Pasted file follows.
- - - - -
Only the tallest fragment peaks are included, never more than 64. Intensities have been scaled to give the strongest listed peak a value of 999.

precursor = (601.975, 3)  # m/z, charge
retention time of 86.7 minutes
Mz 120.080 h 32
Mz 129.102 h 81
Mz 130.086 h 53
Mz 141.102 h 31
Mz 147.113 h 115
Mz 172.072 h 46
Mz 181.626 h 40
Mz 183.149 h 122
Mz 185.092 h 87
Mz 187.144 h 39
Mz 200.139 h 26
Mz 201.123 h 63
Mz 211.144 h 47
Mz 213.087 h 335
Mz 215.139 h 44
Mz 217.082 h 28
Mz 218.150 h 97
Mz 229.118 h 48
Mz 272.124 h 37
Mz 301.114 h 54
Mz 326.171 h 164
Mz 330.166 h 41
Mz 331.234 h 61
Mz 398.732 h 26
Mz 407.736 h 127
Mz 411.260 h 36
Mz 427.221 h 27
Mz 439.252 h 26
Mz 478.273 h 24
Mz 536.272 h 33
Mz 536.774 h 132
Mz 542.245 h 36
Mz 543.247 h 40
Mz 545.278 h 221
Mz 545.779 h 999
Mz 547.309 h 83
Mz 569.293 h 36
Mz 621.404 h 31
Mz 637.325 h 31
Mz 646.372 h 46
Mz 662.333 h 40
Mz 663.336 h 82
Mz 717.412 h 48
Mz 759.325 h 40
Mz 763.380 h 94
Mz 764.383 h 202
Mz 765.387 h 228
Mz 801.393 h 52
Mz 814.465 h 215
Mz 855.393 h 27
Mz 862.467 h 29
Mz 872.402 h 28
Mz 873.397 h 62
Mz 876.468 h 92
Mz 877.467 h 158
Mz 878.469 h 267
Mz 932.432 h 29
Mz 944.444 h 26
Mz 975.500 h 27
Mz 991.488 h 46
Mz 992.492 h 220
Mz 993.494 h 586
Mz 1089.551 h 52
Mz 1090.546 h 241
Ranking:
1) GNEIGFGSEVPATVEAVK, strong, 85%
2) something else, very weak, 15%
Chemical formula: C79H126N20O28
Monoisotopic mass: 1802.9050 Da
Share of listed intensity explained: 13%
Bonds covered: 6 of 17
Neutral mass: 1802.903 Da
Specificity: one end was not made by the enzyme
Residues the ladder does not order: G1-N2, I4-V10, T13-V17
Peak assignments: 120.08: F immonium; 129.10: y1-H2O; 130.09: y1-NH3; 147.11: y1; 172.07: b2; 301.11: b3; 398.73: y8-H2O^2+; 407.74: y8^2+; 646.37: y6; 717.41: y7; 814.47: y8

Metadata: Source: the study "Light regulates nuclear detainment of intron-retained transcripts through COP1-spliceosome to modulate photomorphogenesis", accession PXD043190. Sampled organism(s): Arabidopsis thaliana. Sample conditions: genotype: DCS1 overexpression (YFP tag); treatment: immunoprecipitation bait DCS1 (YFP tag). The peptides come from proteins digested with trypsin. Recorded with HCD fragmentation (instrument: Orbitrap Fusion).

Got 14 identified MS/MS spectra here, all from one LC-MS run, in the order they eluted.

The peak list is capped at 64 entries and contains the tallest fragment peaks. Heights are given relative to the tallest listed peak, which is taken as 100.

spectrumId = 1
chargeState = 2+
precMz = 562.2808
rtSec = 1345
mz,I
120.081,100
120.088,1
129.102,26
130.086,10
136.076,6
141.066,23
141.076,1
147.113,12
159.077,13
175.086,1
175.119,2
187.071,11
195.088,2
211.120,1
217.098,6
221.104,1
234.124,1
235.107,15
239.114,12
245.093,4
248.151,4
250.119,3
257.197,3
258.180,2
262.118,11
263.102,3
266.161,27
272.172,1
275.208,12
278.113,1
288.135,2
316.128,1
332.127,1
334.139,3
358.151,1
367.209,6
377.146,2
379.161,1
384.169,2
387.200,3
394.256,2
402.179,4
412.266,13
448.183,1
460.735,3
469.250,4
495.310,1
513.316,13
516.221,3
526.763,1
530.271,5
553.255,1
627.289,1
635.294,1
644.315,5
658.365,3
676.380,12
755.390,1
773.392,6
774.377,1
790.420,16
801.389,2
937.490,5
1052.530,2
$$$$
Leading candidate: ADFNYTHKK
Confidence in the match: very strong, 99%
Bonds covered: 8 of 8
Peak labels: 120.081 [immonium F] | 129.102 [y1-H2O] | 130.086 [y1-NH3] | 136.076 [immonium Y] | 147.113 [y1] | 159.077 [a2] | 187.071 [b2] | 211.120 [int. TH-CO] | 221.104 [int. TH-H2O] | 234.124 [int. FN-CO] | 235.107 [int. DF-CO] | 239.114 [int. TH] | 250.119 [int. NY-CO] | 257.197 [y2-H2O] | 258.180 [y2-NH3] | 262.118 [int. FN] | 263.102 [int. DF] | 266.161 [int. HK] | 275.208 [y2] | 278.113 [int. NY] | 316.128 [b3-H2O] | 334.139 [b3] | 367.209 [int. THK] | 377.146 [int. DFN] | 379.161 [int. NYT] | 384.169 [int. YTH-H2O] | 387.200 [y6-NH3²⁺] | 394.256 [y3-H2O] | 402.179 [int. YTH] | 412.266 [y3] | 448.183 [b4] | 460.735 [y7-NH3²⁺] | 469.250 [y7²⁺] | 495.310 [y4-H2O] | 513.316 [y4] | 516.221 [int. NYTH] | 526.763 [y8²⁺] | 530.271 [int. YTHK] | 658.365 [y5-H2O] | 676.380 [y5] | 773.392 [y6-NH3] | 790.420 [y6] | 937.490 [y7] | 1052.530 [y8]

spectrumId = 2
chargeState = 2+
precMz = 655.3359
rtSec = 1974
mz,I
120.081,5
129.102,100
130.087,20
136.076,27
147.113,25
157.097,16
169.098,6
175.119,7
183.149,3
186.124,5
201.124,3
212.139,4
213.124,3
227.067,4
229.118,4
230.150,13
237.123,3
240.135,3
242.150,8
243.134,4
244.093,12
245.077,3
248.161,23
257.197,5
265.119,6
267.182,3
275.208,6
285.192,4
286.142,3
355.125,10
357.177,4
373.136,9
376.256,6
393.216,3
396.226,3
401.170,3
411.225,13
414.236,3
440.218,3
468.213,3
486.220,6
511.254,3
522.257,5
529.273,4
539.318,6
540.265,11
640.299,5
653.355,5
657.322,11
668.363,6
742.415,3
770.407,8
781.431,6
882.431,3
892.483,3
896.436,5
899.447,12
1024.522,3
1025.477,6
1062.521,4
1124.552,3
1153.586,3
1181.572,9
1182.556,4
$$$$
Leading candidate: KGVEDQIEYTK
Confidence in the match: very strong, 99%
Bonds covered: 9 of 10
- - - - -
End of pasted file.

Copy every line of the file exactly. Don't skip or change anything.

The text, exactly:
Only the tallest fragment peaks are included, never more than 64. Intensities have been scaled to give the strongest listed peak a value of 999.

precursor = (601.975, 3)  # m/z, charge
retention time of 86.7 minutes
Mz 120.080 h 32
Mz 129.102 h 81
Mz 130.086 h 53
Mz 141.102 h 31
Mz 147.113 h 115
Mz 172.072 h 46
Mz 181.626 h 40
Mz 183.149 h 122
Mz 185.092 h 87
Mz 187.144 h 39
Mz 200.139 h 26
Mz 201.123 h 63
Mz 211.144 h 47
Mz 213.087 h 335
Mz 215.139 h 44
Mz 217.082 h 28
Mz 218.150 h 97
Mz 229.118 h 48
Mz 272.124 h 37
Mz 301.114 h 54
Mz 326.171 h 164
Mz 330.166 h 41
Mz 331.234 h 61
Mz 398.732 h 26
Mz 407.736 h 127
Mz 411.260 h 36
Mz 427.221 h 27
Mz 439.252 h 26
Mz 478.273 h 24
Mz 536.272 h 33
Mz 536.774 h 132
Mz 542.245 h 36
Mz 543.247 h 40
Mz 545.278 h 221
Mz 545.779 h 999
Mz 547.309 h 83
Mz 569.293 h 36
Mz 621.404 h 31
Mz 637.325 h 31
Mz 646.372 h 46
Mz 662.333 h 40
Mz 663.336 h 82
Mz 717.412 h 48
Mz 759.325 h 40
Mz 763.380 h 94
Mz 764.383 h 202
Mz 765.387 h 228
Mz 801.393 h 52
Mz 814.465 h 215
Mz 855.393 h 27
Mz 862.467 h 29
Mz 872.402 h 28
Mz 873.397 h 62
Mz 876.468 h 92
Mz 877.467 h 158
Mz 878.469 h 267
Mz 932.432 h 29
Mz 944.444 h 26
Mz 975.500 h 27
Mz 991.488 h 46
Mz 992.492 h 220
Mz 993.494 h 586
Mz 1089.551 h 52
Mz 1090.546 h 241
Ranking:
1) GNEIGFGSEVPATVEAVK, strong, 85%
2) something else, very weak, 15%
Chemical formula: C79H126N20O28
Monoisotopic mass: 1802.9050 Da
Share of listed intensity explained: 13%
Bonds covered: 6 of 17
Neutral mass: 1802.903 Da
Specificity: one end was not made by the enzyme
Residues the ladder does not order: G1-N2, I4-V10, T13-V17
Peak assignments: 120.08: F immonium; 129.10: y1-H2O; 130.09: y1-NH3; 147.11: y1; 172.07: b2; 301.11: b3; 398.73: y8-H2O^2+; 407.74: y8^2+; 646.37: y6; 717.41: y7; 814.47: y8

Metadata: Source: the study "Light regulates nuclear detainment of intron-retained transcripts through COP1-spliceosome to modulate photomorphogenesis", accession PXD043190. Sampled organism(s): Arabidopsis thaliana. Sample conditions: genotype: DCS1 overexpression (YFP tag); treatment: immunoprecipitation bait DCS1 (YFP tag). The peptides come from proteins digested with trypsin. Recorded with HCD fragmentation (instrument: Orbitrap Fusion).

Got 14 identified MS/MS spectra here, all from one LC-MS run, in the order they eluted.

The peak list is capped at 64 entries and contains the tallest fragment peaks. Heights are given relative to the tallest listed peak, which is taken as 100.

spectrumId = 1
chargeState = 2+
precMz = 562.2808
rtSec = 1345
mz,I
120.081,100
120.088,1
129.102,26
130.086,10
136.076,6
141.066,23
141.076,1
147.113,12
159.077,13
175.086,1
175.119,2
187.071,11
195.088,2
211.120,1
217.098,6
221.104,1
234.124,1
235.107,15
239.114,12
245.093,4
248.151,4
250.119,3
257.197,3
258.180,2
262.118,11
263.102,3
266.161,27
272.172,1
275.208,12
278.113,1
288.135,2
316.128,1
332.127,1
334.139,3
358.151,1
367.209,6
377.146,2
379.161,1
384.169,2
387.200,3
394.256,2
402.179,4
412.266,13
448.183,1
460.735,3
469.250,4
495.310,1
513.316,13
516.221,3
526.763,1
530.271,5
553.255,1
627.289,1
635.294,1
644.315,5
658.365,3
676.380,12
755.390,1
773.392,6
774.377,1
790.420,16
801.389,2
937.490,5
1052.530,2
$$$$
Leading candidate: ADFNYTHKK
Confidence in the match: very strong, 99%
Bonds covered: 8 of 8
Peak labels: 120.081 [immonium F] | 129.102 [y1-H2O] | 130.086 [y1-NH3] | 136.076 [immonium Y] | 147.113 [y1] | 159.077 [a2] | 187.071 [b2] | 211.120 [int. TH-CO] | 221.104 [int. TH-H2O] | 234.124 [int. FN-CO] | 235.107 [int. DF-CO] | 239.114 [int. TH] | 250.119 [int. NY-CO] | 257.197 [y2-H2O] | 258.180 [y2-NH3] | 262.118 [int. FN] | 263.102 [int. DF] | 266.161 [int. HK] | 275.208 [y2] | 278.113 [int. NY] | 316.128 [b3-H2O] | 334.139 [b3] | 367.209 [int. THK] | 377.146 [int. DFN] | 379.161 [int. NYT] | 384.169 [int. YTH-H2O] | 387.200 [y6-NH3²⁺] | 394.256 [y3-H2O] | 402.179 [int. YTH] | 412.266 [y3] | 448.183 [b4] | 460.735 [y7-NH3²⁺] | 469.250 [y7²⁺] | 495.310 [y4-H2O] | 513.316 [y4] | 516.221 [int. NYTH] | 526.763 [y8²⁺] | 530.271 [int. YTHK] | 658.365 [y5-H2O] | 676.380 [y5] | 773.392 [y6-NH3] | 790.420 [y6] | 937.490 [y7] | 1052.530 [y8]

spectrumId = 2
chargeState = 2+
precMz = 655.3359
rtSec = 1974
mz,I
120.081,5
129.102,100
130.087,20
136.076,27
147.113,25
157.097,16
169.098,6
175.119,7
183.149,3
186.124,5
201.124,3
212.139,4
213.124,3
227.067,4
229.118,4
230.150,13
237.123,3
240.135,3
242.150,8
243.134,4
244.093,12
245.077,3
248.161,23
257.197,5
265.119,6
267.182,3
275.208,6
285.192,4
286.142,3
355.125,10
357.177,4
373.136,9
376.256,6
393.216,3
396.226,3
401.170,3
411.225,13
414.236,3
440.218,3
468.213,3
486.220,6
511.254,3
522.257,5
529.273,4
539.318,6
540.265,11
640.299,5
653.355,5
657.322,11
668.363,6
742.415,3
770.407,8
781.431,6
882.431,3
892.483,3
896.436,5
899.447,12
1024.522,3
1025.477,6
1062.521,4
1124.552,3
1153.586,3
1181.572,9
1182.556,4
$$$$
Leading candidate: KGVEDQIEYTK
Confidence in the match: very strong, 99%
Bonds covered: 9 of 10